Placeholder Content Image

Incredible treasure trove of unseen royal images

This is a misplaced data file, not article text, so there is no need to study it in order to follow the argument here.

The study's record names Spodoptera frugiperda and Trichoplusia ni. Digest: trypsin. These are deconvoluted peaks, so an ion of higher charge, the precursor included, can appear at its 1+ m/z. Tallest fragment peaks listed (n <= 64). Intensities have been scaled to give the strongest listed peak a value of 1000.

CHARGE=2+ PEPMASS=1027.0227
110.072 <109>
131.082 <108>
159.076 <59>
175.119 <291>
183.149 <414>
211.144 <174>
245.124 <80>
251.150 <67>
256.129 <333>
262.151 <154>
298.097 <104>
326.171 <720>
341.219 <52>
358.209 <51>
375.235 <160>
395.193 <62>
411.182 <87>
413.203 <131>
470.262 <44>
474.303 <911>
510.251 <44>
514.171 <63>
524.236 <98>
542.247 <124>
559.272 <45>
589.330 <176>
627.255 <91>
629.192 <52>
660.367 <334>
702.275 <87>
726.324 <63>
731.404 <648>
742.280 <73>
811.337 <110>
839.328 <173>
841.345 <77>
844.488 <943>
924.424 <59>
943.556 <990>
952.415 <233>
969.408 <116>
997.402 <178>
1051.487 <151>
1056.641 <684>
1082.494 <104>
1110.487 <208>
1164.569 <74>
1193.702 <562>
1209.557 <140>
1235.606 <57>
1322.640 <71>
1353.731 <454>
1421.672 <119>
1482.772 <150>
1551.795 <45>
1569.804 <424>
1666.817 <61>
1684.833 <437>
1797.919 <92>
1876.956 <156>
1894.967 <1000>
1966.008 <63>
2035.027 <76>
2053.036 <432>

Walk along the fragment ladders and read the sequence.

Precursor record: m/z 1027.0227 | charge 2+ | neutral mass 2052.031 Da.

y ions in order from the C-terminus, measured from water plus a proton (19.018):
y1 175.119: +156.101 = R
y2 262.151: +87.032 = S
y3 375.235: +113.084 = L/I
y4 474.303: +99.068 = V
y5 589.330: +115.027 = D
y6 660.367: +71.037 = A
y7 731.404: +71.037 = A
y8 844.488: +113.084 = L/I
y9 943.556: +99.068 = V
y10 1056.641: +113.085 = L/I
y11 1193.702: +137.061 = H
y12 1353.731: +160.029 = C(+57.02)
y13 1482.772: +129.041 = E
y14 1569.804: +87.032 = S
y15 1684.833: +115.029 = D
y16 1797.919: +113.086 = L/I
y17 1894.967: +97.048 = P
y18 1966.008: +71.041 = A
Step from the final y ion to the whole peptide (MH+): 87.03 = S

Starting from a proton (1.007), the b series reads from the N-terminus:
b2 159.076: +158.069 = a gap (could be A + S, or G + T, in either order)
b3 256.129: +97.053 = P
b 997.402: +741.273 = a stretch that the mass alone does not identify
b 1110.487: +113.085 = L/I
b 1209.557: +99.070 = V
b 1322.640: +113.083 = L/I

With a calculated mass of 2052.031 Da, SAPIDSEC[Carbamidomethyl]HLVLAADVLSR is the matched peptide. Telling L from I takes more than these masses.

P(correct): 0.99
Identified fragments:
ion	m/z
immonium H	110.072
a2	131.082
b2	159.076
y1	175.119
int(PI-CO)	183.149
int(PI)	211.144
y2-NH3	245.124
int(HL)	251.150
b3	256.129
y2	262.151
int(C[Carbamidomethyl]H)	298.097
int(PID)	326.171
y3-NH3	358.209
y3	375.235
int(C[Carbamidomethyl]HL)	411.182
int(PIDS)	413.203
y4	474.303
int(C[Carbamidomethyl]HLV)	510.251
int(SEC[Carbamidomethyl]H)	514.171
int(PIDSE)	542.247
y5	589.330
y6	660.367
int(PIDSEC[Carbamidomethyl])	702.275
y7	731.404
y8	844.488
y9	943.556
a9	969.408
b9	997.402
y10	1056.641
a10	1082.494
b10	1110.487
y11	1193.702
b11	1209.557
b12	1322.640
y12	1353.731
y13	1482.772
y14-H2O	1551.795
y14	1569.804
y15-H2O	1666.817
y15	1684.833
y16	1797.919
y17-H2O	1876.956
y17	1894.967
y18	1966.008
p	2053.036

<p>In a mesmerising blend of history and artistry, Buckingham Palace's newly christened King's Gallery has unveiled a captivating journey through time and royalty with the debut of "Royal Portraits: A Century of Photography".</p> <p>Opening its on May 17, this groundbreaking exhibition delves into the illustrious lineage of the Royal Family through more than 150 carefully curated portraits – some never before seen by the public eye.</p> <p>A highlight among these treasures is a poignant snapshot capturing a rare familial moment: Queen Elizabeth II, Princess Margaret, Princess Alexandra, and The Duchess of Kent cradling their newborns. Lord Snowdon, Princess Margaret's husband, immortalised this touching scene as a token of gratitude to Sir John Peel, the esteemed royal obstetrician responsible for delivering all four babies within a mere two-month span.</p> <p>In this heartfelt image, Queen Elizabeth II tenderly holds Prince Edward, her youngest offspring, while Princess Margaret, Princess Alexandra and The Duchess of Kent embrace their own bundles of joy. Accompanying this snapshot is a handwritten letter penned by Princess Margaret to her sister, affectionately addressed as "Darling Lilibet", requesting a signature on a print destined as a cherished memento for the esteemed doctor.</p> <p>The exhibition transcends mere family portraits, delving deep into the evolution of royal portraiture over the past century. Visitors are treated to a visual feast of iconic images captured by renowned photographers, including Dorothy Wilding, Annie Leibovitz, David Bailey and Rankin. Notably, the legendary Cecil Beaton's immortalisation of Queen Elizabeth II's coronation remains a cornerstone of the collection, offering a timeless glimpse into history.</p> <p>The exhibition also pays homage to the enduring allure of Princess Anne through her striking appearances on <em>Vogue</em> covers and a celebrated coming-of-age portrait by Norman Parkinson, commemorating her 21st birthday. From the timeless elegance of Princess Anne to the radiant charm of Prince William and Kate Middleton, and the spirited grace of Zara Tindall, the exhibition showcases a diverse tapestry of royal personalities spanning generations.</p> <p>Yet, it is not merely the portraits themselves that captivate visitors, but the untold stories and intimate moments woven into each frame. Delving into the depths of royal history, the exhibition reveals unseen wartime images by Cecil Beaton, illustrating King George VI and Queen Elizabeth's unwavering resolve amidst the chaos of conflict.</p> <p>As visitors explore the gallery, they are guided by a free multimedia experience narrated by Dame Joanna Lumley, offering a behind-the-scenes glimpse into the artistry and craftsmanship behind these timeless portraits. From Hugo Burnand's vivid recollections of photographing the royal coronation to the candid insights of royal photographers such as Rankin and John Swannell, the multimedia guide adds depth and dimension to the exhibition, inviting visitors to immerse themselves fully in the rich tapestry of royal history.</p> <p>"Royal Portraits: A Century of Photography" is not merely an exhibition; it is a testament to the enduring legacy of the British monarchy, captured through the lens of some of the most esteemed photographers of our time. From the grandeur of coronations to the tender embrace of a mother cradling her newborn, each portrait tells a story – a story of tradition, resilience and the timeless allure of royalty.</p> <p><em>Images: Royal Collection Trust / © His Majesty King Charles III 2024.</em></p>